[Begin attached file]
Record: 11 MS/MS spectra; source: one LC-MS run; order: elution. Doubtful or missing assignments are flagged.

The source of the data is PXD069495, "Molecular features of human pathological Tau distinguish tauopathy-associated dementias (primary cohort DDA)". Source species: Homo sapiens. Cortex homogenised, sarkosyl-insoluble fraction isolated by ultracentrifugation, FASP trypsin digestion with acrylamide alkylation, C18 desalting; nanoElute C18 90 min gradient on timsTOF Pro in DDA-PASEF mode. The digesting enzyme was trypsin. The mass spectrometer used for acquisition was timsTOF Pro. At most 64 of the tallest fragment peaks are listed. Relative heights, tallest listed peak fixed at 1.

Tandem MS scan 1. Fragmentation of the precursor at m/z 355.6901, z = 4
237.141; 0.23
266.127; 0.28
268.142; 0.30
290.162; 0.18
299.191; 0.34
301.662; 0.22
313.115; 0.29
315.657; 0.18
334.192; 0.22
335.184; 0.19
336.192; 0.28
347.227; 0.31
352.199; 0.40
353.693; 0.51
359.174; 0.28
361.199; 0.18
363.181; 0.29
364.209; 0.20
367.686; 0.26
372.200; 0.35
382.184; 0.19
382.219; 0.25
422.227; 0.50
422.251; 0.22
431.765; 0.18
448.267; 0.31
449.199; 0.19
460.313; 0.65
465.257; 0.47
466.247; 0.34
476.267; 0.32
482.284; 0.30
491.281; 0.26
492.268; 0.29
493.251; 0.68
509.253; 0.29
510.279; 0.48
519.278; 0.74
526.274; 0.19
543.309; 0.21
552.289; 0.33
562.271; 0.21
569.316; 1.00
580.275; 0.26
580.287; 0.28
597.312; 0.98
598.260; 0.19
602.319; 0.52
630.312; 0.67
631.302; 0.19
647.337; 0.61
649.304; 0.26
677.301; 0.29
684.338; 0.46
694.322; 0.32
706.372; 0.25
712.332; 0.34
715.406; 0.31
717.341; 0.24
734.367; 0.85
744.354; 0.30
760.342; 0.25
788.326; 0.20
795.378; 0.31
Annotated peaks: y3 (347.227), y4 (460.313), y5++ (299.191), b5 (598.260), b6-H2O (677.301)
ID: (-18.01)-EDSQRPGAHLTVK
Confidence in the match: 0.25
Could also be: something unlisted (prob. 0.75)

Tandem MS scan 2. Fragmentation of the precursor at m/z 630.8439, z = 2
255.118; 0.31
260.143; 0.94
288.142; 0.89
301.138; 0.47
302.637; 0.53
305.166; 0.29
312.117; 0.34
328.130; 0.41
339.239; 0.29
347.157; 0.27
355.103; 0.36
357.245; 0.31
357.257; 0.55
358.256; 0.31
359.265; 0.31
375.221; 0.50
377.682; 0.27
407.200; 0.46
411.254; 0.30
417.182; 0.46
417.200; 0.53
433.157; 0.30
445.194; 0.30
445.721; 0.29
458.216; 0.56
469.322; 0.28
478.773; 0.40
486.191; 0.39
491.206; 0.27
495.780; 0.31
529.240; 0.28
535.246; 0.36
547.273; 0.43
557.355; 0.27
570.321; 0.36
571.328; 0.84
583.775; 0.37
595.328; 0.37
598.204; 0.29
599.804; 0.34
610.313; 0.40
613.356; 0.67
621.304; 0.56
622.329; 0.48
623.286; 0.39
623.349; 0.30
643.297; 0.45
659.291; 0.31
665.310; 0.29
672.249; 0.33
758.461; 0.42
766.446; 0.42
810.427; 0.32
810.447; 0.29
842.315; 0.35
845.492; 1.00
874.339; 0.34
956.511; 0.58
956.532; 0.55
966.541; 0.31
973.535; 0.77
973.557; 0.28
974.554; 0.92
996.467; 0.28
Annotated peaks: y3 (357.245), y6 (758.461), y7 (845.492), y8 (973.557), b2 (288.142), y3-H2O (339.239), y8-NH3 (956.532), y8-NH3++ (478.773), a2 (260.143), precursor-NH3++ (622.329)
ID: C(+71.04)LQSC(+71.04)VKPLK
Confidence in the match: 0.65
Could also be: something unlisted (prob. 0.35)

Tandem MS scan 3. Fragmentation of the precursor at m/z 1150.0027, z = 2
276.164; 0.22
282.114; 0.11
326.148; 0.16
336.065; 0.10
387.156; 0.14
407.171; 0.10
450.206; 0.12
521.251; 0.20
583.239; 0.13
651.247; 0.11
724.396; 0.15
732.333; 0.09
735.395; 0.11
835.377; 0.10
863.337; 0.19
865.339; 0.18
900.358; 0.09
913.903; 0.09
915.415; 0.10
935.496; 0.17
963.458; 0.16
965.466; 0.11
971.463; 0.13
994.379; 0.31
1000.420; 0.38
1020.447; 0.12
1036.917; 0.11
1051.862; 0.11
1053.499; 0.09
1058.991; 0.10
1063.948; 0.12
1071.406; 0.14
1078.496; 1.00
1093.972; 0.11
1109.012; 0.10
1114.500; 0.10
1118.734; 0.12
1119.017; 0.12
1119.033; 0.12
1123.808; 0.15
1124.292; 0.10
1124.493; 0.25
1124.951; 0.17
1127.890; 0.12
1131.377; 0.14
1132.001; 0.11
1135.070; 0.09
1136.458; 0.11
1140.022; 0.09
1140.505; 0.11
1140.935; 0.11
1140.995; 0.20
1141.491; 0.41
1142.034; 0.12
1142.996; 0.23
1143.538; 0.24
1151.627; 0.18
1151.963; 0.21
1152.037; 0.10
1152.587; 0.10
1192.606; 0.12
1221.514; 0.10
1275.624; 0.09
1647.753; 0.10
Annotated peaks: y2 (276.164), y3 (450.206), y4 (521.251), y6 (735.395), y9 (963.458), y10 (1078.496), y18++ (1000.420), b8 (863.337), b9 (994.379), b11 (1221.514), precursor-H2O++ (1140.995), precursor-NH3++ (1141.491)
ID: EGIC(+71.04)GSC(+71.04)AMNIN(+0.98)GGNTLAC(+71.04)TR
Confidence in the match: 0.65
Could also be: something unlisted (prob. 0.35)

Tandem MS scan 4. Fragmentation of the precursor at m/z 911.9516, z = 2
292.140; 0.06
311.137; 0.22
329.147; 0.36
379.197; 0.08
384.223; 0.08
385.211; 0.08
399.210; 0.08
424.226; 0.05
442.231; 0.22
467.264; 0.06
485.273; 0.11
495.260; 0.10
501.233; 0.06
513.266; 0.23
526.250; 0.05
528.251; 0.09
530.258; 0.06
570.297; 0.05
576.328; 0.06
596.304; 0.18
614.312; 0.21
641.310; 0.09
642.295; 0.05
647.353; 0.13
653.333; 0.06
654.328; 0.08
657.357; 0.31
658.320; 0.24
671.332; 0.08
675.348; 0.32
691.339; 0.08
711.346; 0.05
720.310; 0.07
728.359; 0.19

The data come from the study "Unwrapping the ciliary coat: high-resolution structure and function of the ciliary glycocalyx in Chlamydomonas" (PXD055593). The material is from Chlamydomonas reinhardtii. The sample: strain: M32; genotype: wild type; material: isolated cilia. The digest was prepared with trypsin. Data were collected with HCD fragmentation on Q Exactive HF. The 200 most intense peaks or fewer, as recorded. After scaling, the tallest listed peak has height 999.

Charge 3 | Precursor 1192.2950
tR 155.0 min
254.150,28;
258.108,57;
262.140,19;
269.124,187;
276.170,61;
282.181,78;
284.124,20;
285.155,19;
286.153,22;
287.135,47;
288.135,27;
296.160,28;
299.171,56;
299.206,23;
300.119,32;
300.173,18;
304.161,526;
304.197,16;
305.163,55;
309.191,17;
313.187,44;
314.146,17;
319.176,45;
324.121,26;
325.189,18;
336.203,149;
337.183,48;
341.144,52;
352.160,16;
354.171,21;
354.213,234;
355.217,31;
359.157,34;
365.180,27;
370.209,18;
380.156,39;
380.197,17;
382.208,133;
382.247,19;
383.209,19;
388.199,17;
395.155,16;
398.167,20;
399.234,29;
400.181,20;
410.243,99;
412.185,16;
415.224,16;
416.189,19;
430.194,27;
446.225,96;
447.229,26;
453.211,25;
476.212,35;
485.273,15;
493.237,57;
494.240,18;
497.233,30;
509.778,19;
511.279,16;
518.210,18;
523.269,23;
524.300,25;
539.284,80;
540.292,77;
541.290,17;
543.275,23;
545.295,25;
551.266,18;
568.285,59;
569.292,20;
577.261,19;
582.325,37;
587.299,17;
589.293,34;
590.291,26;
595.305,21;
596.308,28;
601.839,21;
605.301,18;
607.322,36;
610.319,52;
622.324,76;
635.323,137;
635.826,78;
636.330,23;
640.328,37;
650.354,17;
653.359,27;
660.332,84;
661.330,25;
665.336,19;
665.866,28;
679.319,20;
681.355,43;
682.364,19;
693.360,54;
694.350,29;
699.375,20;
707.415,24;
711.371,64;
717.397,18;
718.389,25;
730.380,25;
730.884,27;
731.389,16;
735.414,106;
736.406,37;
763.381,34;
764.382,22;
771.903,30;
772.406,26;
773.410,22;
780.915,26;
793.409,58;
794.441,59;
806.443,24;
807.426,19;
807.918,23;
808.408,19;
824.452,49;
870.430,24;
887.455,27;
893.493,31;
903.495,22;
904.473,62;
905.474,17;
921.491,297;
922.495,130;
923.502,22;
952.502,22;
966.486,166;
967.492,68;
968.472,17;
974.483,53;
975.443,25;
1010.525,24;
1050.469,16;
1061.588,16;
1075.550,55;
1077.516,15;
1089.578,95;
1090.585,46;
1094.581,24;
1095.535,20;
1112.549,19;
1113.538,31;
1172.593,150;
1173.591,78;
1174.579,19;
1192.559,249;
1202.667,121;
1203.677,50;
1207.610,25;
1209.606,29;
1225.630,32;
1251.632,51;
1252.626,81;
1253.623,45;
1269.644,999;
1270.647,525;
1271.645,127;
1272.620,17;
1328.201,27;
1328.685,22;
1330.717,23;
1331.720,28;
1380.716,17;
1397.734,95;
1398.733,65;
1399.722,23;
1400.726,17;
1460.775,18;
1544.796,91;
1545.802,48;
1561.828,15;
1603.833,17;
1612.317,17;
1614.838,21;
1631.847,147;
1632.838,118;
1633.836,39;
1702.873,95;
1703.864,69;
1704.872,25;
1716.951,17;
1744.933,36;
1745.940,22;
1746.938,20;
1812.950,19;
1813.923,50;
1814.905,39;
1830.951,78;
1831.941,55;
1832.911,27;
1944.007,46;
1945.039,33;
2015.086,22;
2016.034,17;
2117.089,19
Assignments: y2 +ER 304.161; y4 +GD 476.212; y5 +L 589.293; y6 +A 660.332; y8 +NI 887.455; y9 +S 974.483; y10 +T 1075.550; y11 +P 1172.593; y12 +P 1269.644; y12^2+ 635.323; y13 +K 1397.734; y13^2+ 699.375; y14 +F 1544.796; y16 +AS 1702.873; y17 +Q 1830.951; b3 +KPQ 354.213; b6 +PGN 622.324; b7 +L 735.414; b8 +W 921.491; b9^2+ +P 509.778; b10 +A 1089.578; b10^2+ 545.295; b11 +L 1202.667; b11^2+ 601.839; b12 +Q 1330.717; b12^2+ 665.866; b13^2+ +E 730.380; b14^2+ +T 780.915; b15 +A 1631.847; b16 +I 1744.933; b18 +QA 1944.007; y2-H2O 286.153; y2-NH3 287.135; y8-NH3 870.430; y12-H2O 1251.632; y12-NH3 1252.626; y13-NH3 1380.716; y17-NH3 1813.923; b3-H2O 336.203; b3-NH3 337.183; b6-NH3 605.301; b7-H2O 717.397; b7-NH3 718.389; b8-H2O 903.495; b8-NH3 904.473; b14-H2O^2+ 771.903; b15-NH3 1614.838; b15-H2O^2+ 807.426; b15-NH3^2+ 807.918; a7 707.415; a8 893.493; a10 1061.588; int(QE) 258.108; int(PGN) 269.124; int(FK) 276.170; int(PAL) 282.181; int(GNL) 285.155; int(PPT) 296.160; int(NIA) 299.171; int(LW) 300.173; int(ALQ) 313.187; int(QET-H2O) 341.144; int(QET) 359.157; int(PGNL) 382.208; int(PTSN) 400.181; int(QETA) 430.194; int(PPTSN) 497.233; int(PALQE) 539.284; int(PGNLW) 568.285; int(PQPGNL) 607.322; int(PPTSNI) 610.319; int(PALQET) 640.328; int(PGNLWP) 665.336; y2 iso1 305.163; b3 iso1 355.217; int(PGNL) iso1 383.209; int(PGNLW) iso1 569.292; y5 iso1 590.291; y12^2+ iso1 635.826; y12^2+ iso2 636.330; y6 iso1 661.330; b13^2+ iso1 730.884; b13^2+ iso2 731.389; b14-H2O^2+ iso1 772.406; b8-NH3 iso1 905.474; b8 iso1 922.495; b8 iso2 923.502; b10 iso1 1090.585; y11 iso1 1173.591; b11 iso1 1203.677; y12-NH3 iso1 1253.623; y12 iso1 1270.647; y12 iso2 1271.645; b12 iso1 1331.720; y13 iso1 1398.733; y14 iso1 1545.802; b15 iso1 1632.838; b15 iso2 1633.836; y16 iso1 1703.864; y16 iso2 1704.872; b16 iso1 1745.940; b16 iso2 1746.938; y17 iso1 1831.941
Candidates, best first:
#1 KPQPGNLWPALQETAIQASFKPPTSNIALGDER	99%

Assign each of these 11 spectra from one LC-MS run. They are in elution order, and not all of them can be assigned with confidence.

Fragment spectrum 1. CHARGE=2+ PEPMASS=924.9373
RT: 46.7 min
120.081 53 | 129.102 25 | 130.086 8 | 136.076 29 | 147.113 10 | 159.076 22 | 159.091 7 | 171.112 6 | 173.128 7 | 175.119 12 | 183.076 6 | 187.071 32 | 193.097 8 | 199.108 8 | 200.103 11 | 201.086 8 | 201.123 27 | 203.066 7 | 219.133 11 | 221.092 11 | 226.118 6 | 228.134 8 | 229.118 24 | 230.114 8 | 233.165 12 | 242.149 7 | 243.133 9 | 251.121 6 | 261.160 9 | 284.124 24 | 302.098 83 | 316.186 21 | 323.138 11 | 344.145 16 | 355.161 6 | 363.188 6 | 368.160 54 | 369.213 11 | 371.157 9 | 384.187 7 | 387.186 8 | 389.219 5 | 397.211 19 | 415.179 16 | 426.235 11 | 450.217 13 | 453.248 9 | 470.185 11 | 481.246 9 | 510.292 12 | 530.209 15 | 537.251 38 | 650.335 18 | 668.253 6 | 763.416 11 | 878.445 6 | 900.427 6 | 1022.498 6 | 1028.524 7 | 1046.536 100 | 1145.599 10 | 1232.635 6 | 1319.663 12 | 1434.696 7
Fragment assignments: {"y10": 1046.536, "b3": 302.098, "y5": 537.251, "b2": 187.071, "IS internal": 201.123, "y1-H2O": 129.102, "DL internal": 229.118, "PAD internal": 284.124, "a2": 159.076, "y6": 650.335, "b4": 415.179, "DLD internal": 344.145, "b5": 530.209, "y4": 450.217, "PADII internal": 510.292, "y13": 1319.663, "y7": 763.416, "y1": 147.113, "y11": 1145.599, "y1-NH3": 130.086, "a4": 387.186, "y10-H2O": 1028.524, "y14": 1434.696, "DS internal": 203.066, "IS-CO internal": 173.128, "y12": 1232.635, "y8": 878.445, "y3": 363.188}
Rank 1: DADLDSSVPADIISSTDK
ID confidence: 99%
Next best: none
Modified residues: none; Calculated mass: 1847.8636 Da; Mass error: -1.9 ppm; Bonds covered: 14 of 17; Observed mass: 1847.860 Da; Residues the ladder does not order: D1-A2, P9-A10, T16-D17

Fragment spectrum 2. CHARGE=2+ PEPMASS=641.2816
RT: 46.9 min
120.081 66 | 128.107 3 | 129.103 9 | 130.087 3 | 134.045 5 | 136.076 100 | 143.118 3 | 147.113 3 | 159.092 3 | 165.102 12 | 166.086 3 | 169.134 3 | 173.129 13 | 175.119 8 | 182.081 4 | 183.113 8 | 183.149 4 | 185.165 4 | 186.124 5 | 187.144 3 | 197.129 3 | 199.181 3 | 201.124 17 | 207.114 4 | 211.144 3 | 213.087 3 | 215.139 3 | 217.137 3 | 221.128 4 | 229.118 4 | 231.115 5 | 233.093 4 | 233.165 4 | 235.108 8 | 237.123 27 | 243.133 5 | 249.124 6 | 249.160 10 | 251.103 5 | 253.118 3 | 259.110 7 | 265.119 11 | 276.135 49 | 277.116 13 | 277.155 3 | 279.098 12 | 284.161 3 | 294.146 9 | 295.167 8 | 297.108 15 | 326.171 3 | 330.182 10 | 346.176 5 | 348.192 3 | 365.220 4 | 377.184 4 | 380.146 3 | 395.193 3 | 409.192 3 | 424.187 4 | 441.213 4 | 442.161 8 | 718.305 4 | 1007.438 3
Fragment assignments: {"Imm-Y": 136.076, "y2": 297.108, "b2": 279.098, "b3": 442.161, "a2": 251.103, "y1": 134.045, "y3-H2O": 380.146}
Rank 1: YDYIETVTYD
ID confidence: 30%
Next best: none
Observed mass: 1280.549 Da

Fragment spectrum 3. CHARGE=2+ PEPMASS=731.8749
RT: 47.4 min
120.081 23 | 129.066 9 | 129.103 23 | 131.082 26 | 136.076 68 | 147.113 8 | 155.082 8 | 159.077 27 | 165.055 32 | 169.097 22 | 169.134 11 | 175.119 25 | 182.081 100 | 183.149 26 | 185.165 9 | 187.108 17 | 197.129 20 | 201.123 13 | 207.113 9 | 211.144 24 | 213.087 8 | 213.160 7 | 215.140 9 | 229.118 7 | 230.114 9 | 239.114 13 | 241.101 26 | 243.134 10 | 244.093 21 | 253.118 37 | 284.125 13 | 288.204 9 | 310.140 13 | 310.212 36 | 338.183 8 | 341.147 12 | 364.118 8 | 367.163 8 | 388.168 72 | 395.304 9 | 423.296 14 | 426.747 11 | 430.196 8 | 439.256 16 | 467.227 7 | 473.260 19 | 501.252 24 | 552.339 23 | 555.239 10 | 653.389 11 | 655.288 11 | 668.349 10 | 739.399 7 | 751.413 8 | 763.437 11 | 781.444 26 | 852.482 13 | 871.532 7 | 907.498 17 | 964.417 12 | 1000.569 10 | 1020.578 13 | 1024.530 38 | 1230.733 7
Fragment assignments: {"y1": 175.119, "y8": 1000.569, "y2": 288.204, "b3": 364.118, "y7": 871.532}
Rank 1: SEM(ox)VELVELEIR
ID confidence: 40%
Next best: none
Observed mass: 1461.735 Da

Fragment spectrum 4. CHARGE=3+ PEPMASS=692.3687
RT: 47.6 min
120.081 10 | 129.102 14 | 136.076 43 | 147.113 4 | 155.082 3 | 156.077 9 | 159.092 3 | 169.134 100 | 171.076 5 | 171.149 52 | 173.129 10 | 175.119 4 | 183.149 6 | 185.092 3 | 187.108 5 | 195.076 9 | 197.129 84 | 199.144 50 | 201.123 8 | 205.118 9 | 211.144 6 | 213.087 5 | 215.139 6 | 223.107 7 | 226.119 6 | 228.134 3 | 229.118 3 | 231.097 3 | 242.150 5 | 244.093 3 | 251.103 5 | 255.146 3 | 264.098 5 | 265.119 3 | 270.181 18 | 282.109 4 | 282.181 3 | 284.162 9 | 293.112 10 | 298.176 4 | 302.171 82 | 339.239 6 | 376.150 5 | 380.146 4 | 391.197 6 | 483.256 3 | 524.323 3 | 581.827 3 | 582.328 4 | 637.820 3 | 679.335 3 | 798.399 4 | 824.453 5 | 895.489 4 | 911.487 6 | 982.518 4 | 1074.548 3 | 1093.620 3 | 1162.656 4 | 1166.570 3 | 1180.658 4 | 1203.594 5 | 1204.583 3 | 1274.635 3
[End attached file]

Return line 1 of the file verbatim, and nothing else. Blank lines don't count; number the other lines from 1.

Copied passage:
Record: 11 MS/MS spectra; source: one LC-MS run; order: elution. Doubtful or missing assignments are flagged.